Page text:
By Becky Quinlan, Director of Content, Offleash
If you ask executives the first word that comes to mind when they hear the phrase “we’ve got an interview lined up,” the responses vary.
“Panic.” “Scary.” “Oh sh*t!”
Much of what fuels this anxiety is the fear of the unknown.
“What if I’m asked a question I can’t answer?”
“What if the reporter gets off on a bizarre tangent or presses me for information I can’t share publicly?”
“He said this was ‘off the record.’ Is there such a thing, really?”
When it comes to communicating with media, it’s key to remember that there are variables you can control (research, prep, practice) and those you cannot (questions the reporter will ask, if/when the reporter will write and publish the piece). Media training focuses on those variables we can control and learning:
- How to make a connection and communicate your message without relying on overused or hard-to-decipher tech jargon
- How to effectively describe your company, what your company does, what market problem your technology addresses — and why this all matters
- How to use numbers, analogies, stories and examples
- How to naturally weave in (and repeat) key messages
- How to use “bridging” and “flagging” to answer difficult reporter questions
- How to (most importantly) be authentic and tell a good story
During the actual interview, how you tell your story is key. In broadcast, for example, interview sound bites are usually 10-15 seconds. Vocal variety, pitch, and articulation are important for making your story memorable — and this goes for broadcast, print, podcasts or any type of medium. Experienced interviewees know that speaking in a deliberative/declarative fashion, avoiding “you know”-type filler words and taking the occasional breath (to pause) are key to communicating effectively with media.
Offleash helps clients reduce pre-interview anxiety and field any reporter question with a full media training package. We recently conducted media training with five executives, including the CEO, CTO, vice president of products, vice president of marketing and senior vice president of operations of a major data company. The training included a 90-minute media training presentation as well as one-on-one reporter mock interviews. Offleash has two former reporters on staff: I worked as a TV reporter/anchor at two Northern California stations, and our content chief, Steve Eisenstadt, worked for almost 15 years as a print reporter.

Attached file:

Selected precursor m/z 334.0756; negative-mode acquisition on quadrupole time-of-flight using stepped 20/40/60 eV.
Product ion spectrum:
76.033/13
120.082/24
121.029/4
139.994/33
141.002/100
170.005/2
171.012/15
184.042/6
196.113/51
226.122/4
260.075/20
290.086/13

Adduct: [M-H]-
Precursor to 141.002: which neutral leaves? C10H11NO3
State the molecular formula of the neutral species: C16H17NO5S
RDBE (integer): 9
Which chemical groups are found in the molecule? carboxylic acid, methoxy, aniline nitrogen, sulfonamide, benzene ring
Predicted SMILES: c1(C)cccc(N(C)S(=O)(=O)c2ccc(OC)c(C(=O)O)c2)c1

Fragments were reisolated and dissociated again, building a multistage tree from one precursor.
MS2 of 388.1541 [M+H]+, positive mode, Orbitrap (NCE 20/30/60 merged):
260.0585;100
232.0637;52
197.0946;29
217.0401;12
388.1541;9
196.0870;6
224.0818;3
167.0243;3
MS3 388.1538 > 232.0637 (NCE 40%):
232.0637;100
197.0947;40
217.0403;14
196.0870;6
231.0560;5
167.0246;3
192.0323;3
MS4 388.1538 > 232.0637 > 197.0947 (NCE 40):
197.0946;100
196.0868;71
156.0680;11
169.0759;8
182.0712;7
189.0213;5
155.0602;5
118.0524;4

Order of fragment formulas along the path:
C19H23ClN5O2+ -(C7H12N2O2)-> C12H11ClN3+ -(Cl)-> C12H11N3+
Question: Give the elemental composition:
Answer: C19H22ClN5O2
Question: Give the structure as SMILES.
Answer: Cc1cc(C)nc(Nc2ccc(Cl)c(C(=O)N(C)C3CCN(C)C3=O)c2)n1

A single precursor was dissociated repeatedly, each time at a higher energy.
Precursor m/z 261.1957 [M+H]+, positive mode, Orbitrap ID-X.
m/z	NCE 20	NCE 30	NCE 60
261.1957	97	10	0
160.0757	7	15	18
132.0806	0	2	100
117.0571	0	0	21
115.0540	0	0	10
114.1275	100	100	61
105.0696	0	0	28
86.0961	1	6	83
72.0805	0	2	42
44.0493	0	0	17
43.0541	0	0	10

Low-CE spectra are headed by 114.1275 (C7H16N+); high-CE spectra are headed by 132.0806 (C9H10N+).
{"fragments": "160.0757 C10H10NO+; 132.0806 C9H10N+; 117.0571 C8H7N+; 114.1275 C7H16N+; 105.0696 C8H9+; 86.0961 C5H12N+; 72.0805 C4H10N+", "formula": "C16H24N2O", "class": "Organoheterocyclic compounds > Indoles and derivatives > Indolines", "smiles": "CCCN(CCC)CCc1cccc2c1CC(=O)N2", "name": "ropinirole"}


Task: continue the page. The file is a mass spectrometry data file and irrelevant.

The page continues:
After the media training overview session, we assume the role of reporter. One executive may meet with a reporter from SiliconANGLE, while another may be interviewed by a reporter from Forbes or Mad Money, depending on the training objectives. The first question from our “reporter” is usually: “What does your company do?” All executives from a company should have a consistent, clear, understandable (non-jargon) answer to this question. Additional questions may cover market need, product specifics, customer use cases, commentary on breaking industry news, and more. After the interview, we share tips on what worked and how to fine-tune answers for future (real) interviews.
Offleash offers media training as an added service within our growing content bureau. We also offer a “messaging refresh” session, in which we help executives develop company taglines, descriptors and boilerplate messaging that describes what the company does, how it does it, and why it matters.
All of our content services are designed to help our clients develop and build relationships with reporters. Executives ask: How can I spark and maintain an ongoing dialogue with a reporter? How can I serve as a resource, so that reporters seek me out for commentary? It all starts with media training, preparation and practice…and good storytelling. Stay tuned for more updates from Offleash on our media training program and other content services.
Becky has worked in technology PR for more than 20 years, specializing in communications strategy, content development and media relations. Contact Becky here